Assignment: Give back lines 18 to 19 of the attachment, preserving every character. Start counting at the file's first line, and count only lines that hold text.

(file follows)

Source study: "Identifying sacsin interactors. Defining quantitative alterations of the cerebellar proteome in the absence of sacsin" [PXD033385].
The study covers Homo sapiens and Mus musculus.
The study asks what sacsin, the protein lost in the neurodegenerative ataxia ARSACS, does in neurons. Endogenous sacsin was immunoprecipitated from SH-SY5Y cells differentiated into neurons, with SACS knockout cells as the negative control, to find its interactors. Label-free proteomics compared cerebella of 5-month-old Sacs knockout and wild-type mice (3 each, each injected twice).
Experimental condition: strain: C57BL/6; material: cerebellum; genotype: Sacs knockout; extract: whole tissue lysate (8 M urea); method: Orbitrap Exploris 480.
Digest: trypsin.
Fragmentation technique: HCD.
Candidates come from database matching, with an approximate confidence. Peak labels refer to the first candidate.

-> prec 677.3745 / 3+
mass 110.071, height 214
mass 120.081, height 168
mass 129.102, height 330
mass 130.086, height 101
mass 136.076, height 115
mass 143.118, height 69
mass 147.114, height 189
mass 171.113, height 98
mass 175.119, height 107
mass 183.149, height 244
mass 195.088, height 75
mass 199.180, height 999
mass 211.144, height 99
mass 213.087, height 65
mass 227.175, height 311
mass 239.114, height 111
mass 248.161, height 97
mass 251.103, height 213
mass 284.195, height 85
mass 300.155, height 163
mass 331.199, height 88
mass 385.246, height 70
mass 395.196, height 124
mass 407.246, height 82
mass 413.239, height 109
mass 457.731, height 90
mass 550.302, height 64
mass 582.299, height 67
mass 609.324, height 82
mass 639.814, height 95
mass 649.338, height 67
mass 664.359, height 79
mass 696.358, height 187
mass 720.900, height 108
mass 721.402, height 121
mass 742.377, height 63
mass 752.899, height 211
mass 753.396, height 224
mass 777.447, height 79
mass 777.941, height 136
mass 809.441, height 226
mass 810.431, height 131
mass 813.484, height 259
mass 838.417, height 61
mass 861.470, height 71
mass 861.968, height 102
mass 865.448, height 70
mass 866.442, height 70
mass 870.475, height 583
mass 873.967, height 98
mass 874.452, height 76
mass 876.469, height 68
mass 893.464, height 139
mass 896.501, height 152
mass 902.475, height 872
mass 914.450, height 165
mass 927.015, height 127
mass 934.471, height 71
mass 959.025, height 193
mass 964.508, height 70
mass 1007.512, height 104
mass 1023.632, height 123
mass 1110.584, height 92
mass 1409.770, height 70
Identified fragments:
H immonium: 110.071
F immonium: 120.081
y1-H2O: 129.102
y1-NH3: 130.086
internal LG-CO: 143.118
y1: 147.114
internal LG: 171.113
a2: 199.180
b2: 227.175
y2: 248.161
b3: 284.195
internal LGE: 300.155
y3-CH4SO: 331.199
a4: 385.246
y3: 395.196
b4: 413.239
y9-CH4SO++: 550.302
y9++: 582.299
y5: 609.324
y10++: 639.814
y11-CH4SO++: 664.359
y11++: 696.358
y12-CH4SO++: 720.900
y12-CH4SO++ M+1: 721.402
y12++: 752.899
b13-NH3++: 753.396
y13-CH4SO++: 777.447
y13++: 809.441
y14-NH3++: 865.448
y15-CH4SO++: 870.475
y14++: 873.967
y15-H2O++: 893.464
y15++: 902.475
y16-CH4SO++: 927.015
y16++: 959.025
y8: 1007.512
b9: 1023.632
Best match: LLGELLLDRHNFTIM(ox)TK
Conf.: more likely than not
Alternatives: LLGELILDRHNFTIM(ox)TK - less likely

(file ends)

mass 183.149, height 244
mass 195.088, height 75